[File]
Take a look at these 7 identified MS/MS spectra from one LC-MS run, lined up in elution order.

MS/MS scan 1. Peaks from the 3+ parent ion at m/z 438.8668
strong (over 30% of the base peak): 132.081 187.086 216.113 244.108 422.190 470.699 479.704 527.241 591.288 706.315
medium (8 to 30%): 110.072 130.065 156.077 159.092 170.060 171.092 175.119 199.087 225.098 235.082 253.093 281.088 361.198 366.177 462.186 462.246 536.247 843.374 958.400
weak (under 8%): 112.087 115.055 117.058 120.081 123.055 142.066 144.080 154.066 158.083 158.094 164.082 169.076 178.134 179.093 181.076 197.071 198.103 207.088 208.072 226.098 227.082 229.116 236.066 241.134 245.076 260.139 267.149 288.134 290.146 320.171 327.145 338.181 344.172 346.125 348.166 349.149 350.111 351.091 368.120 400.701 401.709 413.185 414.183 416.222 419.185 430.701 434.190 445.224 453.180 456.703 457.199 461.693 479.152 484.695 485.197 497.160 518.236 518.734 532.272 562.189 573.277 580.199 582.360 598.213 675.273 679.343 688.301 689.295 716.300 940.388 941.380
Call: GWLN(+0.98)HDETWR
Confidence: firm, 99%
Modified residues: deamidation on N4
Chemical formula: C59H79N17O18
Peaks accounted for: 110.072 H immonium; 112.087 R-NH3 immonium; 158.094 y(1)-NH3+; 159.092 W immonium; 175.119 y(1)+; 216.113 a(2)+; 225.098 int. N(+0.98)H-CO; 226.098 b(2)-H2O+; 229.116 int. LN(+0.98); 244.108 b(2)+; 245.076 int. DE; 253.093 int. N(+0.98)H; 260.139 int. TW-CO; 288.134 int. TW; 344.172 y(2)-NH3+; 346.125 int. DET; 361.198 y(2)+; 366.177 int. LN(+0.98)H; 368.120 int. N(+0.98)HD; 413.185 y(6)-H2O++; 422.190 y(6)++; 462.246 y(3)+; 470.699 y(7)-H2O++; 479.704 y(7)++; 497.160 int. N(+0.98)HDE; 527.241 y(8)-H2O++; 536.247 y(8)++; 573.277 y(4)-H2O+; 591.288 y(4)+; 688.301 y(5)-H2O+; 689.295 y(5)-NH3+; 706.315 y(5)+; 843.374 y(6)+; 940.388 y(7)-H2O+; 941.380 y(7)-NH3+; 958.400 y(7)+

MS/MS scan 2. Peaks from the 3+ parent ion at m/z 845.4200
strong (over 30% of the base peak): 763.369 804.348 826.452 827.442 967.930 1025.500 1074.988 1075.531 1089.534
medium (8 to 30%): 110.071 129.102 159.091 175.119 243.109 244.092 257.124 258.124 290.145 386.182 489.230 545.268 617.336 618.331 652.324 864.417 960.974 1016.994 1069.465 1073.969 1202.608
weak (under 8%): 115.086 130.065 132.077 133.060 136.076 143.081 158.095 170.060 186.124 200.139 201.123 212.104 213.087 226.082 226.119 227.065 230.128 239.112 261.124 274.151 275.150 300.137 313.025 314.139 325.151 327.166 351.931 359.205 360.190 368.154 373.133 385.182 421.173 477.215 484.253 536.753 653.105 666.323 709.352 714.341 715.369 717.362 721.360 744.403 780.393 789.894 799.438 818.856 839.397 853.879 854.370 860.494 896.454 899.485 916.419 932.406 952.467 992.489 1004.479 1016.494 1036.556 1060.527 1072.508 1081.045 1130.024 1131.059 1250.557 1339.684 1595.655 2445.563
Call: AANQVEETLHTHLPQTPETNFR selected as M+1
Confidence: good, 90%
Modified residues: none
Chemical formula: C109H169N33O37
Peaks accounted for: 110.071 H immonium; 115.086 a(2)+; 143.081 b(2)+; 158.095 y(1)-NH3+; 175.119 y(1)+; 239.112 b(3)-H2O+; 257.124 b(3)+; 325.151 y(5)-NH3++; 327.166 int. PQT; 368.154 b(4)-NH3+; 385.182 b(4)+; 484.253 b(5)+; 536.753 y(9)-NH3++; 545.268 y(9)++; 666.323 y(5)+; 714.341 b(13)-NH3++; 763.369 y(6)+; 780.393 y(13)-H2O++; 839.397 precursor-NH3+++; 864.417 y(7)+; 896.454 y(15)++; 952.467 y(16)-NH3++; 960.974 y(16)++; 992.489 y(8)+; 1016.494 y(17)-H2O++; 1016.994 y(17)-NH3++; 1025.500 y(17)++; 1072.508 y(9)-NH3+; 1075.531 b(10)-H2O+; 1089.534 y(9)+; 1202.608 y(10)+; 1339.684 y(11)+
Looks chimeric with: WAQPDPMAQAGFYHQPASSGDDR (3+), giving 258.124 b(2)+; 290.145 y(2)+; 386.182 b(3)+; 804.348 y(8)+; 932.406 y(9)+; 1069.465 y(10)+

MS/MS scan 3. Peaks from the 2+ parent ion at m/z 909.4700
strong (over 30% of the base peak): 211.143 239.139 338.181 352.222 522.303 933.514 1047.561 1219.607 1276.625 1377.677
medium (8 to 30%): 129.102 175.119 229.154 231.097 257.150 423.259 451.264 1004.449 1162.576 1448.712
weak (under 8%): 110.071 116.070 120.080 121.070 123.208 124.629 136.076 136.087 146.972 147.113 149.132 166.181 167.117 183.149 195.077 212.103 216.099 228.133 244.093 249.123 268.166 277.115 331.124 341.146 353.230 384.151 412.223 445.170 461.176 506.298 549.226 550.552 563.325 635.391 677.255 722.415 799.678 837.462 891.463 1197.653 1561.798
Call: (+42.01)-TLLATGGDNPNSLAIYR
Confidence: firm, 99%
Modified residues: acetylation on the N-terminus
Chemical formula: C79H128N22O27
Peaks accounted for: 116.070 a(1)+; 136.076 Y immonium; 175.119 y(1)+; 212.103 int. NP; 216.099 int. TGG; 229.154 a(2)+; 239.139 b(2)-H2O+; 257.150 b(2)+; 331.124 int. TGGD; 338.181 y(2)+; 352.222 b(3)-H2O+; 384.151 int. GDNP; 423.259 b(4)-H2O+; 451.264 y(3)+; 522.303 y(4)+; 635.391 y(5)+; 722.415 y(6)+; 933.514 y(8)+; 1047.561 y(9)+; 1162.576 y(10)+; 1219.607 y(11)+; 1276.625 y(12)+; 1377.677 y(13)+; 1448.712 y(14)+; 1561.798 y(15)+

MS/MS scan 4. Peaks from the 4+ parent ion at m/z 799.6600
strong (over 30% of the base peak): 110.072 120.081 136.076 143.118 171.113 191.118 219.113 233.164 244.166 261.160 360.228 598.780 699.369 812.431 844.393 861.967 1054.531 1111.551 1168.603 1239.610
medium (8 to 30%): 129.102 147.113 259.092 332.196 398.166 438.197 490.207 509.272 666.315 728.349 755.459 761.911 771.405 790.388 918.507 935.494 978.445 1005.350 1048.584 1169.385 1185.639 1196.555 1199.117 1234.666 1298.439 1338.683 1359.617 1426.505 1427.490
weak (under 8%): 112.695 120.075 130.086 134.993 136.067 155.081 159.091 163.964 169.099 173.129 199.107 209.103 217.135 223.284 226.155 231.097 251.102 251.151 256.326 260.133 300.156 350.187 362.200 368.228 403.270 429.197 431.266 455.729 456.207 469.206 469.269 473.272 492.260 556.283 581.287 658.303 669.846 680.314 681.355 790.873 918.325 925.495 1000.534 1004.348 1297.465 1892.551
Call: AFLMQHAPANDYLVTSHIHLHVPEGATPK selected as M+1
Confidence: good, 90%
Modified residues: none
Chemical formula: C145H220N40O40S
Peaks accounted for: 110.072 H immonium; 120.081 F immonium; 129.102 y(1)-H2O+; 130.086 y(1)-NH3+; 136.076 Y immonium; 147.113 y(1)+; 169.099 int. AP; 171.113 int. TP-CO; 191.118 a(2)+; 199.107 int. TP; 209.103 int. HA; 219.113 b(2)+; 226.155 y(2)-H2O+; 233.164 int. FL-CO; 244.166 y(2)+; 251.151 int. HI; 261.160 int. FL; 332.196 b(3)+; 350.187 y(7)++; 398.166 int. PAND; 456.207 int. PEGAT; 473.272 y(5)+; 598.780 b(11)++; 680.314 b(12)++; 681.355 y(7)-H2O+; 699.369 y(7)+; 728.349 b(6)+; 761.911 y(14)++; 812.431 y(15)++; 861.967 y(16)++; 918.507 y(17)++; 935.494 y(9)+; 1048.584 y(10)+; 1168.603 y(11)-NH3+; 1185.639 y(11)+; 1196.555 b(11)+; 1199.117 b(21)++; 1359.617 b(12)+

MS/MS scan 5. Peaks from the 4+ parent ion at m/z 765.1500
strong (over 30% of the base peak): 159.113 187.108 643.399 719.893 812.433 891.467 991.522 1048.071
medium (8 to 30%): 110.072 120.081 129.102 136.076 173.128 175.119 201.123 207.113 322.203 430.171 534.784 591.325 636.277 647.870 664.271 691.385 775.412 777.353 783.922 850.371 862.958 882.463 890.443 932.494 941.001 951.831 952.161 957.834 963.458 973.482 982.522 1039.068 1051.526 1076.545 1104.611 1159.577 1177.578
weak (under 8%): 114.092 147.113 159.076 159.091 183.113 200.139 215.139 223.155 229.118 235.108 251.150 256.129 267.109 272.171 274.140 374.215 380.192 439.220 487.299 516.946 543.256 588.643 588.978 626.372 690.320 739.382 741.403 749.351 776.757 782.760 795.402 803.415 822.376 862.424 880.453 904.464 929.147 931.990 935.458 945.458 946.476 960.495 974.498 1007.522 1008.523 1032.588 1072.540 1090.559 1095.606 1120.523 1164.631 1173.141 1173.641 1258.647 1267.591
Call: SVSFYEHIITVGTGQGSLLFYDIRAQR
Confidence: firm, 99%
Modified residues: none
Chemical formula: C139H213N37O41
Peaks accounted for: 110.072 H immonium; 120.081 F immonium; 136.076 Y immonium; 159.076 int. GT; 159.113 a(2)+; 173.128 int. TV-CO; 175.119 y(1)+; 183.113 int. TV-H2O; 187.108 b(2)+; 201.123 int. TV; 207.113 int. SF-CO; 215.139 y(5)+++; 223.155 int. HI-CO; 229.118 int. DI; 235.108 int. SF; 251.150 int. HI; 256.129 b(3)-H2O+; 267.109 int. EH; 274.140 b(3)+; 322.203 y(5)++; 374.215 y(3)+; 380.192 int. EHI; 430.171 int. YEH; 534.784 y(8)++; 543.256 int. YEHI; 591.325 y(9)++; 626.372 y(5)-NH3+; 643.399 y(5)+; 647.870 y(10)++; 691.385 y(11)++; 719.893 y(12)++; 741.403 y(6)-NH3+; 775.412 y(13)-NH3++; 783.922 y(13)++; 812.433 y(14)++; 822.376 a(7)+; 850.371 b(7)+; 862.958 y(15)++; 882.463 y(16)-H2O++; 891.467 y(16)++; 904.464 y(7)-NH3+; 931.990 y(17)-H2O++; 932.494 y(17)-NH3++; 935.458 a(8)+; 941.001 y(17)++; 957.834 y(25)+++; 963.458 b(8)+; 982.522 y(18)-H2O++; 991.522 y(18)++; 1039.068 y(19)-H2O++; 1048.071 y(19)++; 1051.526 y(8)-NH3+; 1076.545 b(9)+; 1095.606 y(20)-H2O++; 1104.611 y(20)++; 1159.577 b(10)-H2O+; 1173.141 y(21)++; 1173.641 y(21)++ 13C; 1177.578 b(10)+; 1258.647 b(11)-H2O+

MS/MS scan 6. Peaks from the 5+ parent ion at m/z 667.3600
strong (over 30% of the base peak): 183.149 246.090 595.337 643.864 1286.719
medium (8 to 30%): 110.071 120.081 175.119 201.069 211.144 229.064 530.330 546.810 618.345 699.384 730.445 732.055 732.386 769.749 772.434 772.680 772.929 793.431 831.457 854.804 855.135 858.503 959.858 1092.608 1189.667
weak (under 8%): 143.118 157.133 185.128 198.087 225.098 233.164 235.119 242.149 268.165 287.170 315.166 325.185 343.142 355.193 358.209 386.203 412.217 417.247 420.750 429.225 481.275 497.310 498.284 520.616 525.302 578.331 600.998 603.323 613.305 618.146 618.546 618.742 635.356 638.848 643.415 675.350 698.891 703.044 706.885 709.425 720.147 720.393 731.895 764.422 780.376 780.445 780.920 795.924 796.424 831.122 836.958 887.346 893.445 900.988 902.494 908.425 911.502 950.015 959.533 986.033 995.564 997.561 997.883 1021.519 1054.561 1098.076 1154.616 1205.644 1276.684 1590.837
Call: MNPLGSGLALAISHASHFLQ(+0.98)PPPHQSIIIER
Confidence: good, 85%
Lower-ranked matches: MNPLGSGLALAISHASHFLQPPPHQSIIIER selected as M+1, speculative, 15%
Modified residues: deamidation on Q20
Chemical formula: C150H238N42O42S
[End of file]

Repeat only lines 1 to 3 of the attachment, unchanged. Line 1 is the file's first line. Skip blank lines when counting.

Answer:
Take a look at these 7 identified MS/MS spectra from one LC-MS run, lined up in elution order.

MS/MS scan 1. Peaks from the 3+ parent ion at m/z 438.8668
strong (over 30% of the base peak): 132.081 187.086 216.113 244.108 422.190 470.699 479.704 527.241 591.288 706.315